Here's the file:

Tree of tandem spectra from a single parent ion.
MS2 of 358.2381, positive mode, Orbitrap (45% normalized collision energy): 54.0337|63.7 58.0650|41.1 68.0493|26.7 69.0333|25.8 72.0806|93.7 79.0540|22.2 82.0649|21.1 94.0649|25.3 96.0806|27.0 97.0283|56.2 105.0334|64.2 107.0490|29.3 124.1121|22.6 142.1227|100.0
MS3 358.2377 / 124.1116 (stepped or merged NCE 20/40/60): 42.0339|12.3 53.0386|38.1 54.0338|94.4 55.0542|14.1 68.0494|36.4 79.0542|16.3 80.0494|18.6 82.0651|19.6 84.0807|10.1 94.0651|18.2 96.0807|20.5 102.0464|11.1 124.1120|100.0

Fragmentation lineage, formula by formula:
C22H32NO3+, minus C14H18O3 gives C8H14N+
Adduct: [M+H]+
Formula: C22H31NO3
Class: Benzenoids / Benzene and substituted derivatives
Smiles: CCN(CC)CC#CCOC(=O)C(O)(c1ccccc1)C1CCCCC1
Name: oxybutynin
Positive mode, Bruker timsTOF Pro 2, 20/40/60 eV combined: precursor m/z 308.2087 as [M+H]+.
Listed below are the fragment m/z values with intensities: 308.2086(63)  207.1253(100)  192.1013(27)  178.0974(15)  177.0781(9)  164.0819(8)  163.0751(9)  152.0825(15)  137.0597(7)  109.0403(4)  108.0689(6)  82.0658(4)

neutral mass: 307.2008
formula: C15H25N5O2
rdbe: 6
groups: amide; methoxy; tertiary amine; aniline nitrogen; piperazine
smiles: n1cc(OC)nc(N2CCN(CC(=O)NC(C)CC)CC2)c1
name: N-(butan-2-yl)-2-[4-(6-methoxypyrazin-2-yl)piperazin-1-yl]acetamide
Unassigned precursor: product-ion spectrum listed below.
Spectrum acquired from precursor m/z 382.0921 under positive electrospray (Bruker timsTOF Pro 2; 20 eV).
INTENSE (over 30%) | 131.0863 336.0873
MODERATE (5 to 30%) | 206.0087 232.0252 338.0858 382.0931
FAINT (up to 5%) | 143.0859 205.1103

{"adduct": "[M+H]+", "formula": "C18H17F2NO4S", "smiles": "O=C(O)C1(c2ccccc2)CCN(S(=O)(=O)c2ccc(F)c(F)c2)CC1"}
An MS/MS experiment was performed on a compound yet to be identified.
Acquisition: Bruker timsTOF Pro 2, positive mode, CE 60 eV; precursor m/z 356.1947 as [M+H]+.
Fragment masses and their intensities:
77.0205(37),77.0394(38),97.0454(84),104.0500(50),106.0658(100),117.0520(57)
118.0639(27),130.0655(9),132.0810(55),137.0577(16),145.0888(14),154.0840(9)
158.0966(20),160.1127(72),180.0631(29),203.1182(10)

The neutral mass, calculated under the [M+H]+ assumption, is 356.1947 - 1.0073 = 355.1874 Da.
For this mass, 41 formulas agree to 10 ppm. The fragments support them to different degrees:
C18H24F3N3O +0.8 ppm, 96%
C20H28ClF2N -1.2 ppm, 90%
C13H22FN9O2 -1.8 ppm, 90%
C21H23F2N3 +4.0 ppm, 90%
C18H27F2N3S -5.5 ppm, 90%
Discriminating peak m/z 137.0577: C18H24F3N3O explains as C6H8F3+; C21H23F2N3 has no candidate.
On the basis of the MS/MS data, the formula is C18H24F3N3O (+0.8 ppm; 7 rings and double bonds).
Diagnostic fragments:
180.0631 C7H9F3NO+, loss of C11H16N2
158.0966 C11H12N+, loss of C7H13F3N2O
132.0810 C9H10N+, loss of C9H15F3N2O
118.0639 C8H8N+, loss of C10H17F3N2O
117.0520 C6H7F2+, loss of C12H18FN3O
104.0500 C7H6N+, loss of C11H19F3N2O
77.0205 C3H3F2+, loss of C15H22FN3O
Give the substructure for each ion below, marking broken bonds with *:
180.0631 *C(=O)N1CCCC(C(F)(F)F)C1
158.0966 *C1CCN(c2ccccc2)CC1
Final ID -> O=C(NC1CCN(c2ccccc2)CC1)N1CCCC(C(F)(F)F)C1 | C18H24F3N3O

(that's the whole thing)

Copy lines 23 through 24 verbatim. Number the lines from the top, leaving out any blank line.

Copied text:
FAINT (up to 5%) | 143.0859 205.1103

{"adduct": "[M+H]+", "formula": "C18H17F2NO4S", "smiles": "O=C(O)C1(c2ccccc2)CCN(S(=O)(=O)c2ccc(F)c(F)c2)CC1"}